Thursday, July 16, 2009

The Dead Beat: Lost Souls, Lucky Stiffs, and the Perverse Pleasure of the Obituaries

The Dead Beat: Lost Souls, Lucky Stiffs, and the Perverse Pleasure of the Obituaries by Marilyn Johnson. When I first saw this book, the name reminded me of a former nursing school instructor by the same name, but since the author is neither a nursing school instructor or living in Illinois, just a coincidence. At the same time, the title was completely intreguing, and what I thought was going to be a collection of obituaries, based on the title alone. I really regularly judge a book by its title, and then if intregued, and at the library, I am likely to pick it up. The book was not a collection of obituaries, but a dive into the cultural world created by the obituaries section of the paper. I liked her stories of the editors of the obituaries of the various major newspaper and the history of the modern newspaper obituarie of the "common man", although I didn't feel like her writing flowed well. I felt as though her thoughts hadn't been fully revised, and it was difficult to follow her train of thought.

While her writing may have left something to be desired, anyone who has ever read one of the staff written obituaries, about all the slighltly famous, or not famous at all that die everyday, will enjoy this book, and the look at the culture, a newly discovered culture for me, that surrounds the obituaries, and will think harder about the next time you see a newspaper and look at the obituaries sections of the paper.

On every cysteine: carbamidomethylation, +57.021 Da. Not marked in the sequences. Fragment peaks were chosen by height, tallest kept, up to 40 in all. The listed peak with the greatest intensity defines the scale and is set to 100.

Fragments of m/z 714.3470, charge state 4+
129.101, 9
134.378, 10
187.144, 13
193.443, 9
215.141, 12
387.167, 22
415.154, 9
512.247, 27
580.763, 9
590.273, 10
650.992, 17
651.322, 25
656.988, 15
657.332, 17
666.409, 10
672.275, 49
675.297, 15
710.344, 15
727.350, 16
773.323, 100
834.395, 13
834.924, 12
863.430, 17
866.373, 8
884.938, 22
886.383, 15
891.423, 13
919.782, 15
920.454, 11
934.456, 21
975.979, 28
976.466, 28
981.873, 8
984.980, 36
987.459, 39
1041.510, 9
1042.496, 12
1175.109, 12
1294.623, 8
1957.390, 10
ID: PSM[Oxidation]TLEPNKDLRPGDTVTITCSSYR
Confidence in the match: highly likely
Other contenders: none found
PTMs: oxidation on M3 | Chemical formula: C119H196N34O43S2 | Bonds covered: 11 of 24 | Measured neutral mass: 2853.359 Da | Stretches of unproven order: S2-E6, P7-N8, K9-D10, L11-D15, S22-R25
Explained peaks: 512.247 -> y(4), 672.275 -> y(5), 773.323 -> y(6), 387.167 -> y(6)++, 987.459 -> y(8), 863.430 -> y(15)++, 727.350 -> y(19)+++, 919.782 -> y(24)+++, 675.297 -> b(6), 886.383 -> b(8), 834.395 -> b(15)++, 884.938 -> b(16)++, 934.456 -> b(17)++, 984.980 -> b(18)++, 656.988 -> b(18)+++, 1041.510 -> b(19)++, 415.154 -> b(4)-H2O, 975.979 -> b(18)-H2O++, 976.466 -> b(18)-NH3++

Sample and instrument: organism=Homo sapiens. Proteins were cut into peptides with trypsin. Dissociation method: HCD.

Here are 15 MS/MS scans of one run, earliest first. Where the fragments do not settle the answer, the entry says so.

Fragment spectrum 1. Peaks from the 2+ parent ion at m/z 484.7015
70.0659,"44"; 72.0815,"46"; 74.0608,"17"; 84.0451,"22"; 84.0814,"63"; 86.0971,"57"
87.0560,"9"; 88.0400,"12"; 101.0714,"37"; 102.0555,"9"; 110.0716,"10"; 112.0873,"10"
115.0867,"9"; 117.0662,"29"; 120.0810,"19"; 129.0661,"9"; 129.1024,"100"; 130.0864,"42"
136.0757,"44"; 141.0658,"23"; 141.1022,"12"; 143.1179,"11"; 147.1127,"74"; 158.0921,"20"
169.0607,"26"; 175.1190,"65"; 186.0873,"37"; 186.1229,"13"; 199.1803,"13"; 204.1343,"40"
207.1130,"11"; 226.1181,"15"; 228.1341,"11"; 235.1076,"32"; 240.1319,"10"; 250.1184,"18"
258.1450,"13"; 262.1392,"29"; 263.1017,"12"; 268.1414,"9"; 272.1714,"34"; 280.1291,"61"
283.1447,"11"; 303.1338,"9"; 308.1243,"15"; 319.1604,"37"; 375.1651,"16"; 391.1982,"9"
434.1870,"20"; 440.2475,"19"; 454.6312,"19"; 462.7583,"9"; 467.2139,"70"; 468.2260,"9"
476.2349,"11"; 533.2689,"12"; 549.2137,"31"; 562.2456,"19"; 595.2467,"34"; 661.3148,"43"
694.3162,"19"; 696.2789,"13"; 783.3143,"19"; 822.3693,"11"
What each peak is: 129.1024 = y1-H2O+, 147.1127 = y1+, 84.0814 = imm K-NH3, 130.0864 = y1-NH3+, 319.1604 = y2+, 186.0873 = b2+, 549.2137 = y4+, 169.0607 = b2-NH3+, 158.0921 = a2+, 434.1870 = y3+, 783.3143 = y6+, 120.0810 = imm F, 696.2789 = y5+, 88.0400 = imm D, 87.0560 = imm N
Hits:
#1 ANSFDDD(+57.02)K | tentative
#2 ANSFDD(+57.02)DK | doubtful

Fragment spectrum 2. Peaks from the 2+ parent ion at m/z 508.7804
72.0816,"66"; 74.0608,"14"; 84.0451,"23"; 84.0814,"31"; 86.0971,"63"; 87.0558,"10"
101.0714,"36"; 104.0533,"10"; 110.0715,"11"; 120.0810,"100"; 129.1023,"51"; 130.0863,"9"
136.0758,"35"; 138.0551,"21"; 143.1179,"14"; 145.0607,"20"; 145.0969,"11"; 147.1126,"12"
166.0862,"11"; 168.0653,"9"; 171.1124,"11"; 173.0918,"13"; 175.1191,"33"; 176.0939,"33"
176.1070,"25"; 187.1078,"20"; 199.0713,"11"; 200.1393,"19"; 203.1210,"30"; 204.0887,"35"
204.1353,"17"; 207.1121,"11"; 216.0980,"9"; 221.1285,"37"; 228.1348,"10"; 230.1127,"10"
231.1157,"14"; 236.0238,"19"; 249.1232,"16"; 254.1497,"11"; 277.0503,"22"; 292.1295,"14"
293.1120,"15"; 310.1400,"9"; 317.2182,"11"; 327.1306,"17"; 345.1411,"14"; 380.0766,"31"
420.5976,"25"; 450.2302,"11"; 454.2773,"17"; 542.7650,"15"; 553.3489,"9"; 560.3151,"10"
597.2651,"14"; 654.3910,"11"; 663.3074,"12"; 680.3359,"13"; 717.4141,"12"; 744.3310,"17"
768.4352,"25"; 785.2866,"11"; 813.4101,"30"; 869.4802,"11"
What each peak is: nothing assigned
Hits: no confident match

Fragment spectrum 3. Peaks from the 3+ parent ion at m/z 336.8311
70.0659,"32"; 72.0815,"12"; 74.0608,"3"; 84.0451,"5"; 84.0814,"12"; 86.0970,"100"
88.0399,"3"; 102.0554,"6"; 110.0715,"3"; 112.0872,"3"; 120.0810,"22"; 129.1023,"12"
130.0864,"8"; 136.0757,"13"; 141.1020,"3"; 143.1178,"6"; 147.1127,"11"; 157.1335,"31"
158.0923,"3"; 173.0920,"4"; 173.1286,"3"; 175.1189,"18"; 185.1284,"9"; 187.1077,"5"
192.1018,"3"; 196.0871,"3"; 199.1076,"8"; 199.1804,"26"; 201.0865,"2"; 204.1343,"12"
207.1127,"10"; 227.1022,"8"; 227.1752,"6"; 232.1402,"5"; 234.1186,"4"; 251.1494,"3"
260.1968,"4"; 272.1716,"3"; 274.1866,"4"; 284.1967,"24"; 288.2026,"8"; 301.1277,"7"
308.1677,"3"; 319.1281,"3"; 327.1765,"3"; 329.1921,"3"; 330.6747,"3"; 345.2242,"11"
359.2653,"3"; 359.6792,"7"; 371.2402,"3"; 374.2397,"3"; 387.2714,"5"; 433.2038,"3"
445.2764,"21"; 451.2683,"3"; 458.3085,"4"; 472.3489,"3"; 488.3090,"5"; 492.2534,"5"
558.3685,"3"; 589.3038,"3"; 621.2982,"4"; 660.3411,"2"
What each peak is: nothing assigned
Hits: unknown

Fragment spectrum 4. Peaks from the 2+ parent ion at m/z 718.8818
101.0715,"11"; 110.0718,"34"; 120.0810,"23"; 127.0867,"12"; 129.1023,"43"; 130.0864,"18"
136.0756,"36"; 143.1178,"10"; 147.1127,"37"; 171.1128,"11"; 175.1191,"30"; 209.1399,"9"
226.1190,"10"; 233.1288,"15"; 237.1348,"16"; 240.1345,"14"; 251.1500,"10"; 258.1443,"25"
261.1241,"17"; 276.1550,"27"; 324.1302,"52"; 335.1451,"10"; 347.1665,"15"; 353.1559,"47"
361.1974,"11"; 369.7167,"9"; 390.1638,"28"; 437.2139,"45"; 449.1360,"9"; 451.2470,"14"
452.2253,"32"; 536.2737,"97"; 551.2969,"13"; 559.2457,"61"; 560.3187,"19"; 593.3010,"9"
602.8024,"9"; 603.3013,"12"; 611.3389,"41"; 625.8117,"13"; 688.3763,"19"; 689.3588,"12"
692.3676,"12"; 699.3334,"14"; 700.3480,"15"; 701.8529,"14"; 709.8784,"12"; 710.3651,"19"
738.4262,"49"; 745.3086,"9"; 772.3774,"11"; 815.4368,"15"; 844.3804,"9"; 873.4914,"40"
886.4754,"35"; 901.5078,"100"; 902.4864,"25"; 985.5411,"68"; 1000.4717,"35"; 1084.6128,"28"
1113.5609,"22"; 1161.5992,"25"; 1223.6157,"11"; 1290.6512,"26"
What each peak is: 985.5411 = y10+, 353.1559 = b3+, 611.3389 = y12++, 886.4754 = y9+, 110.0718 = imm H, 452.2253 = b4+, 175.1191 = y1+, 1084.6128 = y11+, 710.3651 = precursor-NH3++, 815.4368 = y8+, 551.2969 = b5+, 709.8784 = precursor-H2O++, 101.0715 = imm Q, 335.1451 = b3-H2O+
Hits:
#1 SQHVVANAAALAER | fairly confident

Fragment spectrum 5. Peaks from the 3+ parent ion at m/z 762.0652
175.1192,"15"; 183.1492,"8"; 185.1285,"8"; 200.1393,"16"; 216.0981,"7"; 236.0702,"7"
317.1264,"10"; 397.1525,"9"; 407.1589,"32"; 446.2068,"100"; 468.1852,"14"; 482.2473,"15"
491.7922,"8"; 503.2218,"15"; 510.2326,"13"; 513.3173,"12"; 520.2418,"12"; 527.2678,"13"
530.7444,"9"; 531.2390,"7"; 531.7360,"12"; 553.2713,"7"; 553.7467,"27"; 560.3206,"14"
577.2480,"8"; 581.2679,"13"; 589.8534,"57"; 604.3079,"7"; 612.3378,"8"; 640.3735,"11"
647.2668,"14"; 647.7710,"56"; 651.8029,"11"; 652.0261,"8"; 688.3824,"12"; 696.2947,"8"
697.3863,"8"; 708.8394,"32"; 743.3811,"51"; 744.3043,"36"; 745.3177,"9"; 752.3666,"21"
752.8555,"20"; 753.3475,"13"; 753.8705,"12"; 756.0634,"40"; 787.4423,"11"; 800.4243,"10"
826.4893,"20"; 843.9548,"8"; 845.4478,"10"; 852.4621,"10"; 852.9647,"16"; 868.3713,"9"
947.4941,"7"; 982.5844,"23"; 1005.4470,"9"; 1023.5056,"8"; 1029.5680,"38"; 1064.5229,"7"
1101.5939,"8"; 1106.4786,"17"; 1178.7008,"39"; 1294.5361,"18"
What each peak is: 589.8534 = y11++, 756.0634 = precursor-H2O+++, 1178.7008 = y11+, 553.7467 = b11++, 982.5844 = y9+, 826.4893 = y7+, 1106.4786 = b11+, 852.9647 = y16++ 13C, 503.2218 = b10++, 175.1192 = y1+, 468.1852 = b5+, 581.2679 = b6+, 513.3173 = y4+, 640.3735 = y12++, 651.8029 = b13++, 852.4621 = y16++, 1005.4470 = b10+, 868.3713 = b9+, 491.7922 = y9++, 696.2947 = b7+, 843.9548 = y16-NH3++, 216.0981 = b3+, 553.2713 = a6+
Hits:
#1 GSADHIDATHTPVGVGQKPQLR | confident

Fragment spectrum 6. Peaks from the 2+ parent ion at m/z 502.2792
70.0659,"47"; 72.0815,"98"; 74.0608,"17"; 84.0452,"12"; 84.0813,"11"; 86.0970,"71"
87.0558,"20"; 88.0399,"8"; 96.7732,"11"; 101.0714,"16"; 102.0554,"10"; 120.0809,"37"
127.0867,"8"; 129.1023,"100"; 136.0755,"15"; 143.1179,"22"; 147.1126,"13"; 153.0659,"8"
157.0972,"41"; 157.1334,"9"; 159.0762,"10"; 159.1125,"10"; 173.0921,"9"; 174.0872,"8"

Ms. Johnson comments on the form of the obituary and the changes along almost a pendulic line of the obituaries. From obituaries that celebrate life, to obituaries that focus on death, and back again. She also does a nice job of dealing with the effects of Sept. 11 and the following bombing of London Public Transit, and how obituary writers deal, or don't in some cases with crisis. She also focuses on the difference between an English Obit and an American Obit, highliting some of the people who make this section of the paper a must read for some people every moring.

The obit section will never surpass the comics section or the crossword puzzle for me, it is a section of the paper that I do seek out, and I think after this book I will pay this section more of the attention that it deserves.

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